Me: They are people who are devoted to Buddha. They spend their time praying. They don't have any wife or kids or a home.
Aloka: Oh poor people, tsk tsk, they have nothing. But I know why they don't want kids. Kids make a lot of noise (to illustrate she makes some sounds like wah wah bah bah) and talk non-stop like me.
Me: That's right. They make too much noise. Would you like to be a monk when you grow up?
Aloka: No. I don't like their clothes. 

Flight Doctor

When I first arrived in Singapore in year 2000, I was miserable and would find it hard to be with myself for even a weekend. To top it, I was short of money, having arrived in Singapore with less than S$2,000 in my bank account!

Rightfully, I should have scrimped and saved my money for the next few years till I became financially comfortable. Instead, something quite the opposite happened. I started traveling. I would plan a trip on any pretext, be it a long weekend, or a public holiday in the middle of the week, or just because I felt like. Most of the trips to South East Asia were last minute, depending on how far and how quickly I wanted to run. Traveling was like medicine. It always numbed the pain, and sometimes it healed me too.

Between 2001 and 2010, I made several overseas trips every year, spending every penny I would save in the months in between. In later years, I began traveling officially as well to meet customers (UK, US, Dubai, Japan). There was another change too- I became more adventurous with our holiday destinations (Burma, Mongolia, Turkey, South Africa, Tibet).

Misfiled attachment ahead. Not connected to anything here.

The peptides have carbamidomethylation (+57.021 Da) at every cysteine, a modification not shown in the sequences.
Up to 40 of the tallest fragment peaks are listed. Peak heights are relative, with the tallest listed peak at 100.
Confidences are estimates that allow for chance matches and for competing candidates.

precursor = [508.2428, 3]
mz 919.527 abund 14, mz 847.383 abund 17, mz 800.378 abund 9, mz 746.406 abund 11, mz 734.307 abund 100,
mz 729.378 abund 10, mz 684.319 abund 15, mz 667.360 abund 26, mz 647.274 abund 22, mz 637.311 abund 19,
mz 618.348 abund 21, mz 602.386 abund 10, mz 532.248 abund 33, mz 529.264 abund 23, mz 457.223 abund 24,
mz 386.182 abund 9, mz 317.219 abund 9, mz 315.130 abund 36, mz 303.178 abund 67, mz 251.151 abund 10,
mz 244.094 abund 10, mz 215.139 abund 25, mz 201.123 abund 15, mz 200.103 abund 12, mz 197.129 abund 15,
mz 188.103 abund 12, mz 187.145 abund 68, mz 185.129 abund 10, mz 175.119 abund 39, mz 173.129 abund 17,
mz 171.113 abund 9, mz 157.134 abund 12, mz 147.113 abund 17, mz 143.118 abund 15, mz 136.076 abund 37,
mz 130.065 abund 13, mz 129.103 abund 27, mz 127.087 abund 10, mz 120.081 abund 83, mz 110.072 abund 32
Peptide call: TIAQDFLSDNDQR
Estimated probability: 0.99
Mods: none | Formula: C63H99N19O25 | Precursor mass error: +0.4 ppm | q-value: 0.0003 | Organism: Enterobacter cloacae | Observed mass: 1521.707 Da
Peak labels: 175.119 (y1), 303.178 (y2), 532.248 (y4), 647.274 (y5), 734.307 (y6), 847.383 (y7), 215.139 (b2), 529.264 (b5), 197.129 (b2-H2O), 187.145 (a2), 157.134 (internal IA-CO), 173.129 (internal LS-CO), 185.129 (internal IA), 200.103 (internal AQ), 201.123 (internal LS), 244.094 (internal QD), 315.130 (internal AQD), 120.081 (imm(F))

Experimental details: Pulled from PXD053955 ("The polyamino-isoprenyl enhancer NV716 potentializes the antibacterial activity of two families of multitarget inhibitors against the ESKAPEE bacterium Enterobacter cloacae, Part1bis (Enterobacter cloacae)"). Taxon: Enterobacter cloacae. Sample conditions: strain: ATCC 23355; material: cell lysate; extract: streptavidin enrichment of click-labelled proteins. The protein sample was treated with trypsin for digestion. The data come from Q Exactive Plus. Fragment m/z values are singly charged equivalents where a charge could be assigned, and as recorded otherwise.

Being an Indian citizen, I needed Visa for almost every place I traveled to, but that didn't faze me- I was that crazy about traveling. In the process, my close family, mainly Atreya and mom, got to see a lot of the world too. At the end of the 13 years in Singapore, I had spent huge number of dollars on travel, but hell was I richer in so many other ways!

Recently, I looked up my old passports to see where all I had traveled in those years and this is what I noted. I have included my official trips in the list (marked with an *) just to show the frequency of travel. But this doesn't include my official and personal trips to India (3-4 every year).